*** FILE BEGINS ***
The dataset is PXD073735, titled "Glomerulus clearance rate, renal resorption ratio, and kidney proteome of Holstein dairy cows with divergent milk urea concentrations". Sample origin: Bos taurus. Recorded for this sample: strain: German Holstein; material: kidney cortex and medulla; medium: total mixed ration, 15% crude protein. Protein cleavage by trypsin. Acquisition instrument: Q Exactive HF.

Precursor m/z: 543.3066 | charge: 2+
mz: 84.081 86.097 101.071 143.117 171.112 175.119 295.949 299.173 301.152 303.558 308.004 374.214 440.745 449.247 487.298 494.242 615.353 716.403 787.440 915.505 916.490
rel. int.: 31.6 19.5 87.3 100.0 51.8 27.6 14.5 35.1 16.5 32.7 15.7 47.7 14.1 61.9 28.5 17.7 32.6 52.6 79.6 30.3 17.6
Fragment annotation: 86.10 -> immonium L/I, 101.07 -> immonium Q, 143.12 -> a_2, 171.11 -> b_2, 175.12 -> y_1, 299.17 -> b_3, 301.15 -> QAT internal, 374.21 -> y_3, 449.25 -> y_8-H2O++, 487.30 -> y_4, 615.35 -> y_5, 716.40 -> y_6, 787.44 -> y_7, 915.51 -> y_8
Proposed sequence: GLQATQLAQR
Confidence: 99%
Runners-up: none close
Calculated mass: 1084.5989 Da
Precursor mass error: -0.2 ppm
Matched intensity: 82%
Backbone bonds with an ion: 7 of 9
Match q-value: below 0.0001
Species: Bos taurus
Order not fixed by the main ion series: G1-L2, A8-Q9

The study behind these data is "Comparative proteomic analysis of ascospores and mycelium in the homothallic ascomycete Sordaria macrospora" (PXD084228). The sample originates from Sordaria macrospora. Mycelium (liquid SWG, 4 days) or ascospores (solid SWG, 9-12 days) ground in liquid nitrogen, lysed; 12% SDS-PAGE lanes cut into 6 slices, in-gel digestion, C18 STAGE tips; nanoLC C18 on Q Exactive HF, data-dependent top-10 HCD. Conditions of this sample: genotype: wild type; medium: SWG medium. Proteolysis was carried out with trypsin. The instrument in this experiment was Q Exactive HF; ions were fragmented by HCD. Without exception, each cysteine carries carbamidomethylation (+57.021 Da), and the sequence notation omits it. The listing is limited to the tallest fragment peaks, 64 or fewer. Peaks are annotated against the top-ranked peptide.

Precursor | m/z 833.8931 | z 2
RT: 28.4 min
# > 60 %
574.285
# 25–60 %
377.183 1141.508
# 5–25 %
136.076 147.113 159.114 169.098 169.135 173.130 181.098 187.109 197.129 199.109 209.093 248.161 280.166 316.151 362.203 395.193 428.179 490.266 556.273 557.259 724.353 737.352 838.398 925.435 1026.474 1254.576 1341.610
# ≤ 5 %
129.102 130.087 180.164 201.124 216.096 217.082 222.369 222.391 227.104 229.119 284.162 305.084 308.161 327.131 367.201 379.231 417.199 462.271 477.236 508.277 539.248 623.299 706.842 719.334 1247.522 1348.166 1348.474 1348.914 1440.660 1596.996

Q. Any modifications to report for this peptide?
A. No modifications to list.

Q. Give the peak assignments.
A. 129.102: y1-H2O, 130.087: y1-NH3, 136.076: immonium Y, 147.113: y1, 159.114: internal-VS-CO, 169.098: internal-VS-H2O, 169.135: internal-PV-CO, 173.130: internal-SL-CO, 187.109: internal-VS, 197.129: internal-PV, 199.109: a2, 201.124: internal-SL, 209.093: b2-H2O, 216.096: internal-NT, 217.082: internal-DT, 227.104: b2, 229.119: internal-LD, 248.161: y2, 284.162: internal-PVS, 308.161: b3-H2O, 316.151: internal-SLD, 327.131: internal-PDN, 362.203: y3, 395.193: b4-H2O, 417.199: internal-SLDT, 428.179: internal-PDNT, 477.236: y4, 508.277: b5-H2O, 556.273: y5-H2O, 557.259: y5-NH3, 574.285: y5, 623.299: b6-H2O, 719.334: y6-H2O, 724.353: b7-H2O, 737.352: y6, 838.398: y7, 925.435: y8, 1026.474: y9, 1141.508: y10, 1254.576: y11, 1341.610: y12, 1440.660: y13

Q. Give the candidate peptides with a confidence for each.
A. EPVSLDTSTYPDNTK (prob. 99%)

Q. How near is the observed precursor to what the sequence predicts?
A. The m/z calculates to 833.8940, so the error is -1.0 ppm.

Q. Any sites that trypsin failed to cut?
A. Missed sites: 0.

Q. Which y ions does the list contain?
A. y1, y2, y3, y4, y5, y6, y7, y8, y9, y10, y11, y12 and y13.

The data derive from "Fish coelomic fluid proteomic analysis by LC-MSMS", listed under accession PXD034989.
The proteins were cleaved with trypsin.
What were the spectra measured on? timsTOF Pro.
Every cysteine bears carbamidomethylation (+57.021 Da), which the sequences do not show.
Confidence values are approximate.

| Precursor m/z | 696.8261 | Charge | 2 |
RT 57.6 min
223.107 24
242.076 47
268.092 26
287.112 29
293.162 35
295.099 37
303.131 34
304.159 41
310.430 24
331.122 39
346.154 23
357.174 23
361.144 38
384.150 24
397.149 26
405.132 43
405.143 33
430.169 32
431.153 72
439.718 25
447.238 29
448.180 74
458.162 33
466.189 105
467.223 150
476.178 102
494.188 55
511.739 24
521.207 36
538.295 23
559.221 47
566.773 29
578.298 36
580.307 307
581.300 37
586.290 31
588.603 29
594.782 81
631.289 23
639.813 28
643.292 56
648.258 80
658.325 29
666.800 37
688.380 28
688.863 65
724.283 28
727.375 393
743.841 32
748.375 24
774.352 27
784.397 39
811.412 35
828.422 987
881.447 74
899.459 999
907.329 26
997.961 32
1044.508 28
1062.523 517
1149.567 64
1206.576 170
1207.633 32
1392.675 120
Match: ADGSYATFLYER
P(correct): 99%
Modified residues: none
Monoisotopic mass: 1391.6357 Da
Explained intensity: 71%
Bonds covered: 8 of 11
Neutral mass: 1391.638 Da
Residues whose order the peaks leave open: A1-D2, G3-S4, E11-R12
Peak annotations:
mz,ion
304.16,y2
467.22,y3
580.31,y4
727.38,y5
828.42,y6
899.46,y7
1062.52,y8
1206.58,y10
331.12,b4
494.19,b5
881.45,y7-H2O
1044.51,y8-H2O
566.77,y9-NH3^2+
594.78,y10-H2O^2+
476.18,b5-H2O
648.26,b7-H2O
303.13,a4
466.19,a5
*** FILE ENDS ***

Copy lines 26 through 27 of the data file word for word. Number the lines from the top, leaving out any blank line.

129.102 130.087 180.164 201.124 216.096 217.082 222.369 222.391 227.104 229.119 284.162 305.084 308.161 327.131 367.201 379.231 417.199 462.271 477.236 508.277 539.248 623.299 706.842 719.334 1247.522 1348.166 1348.474 1348.914 1440.660 1596.996

Q. Any modifications to report for this peptide?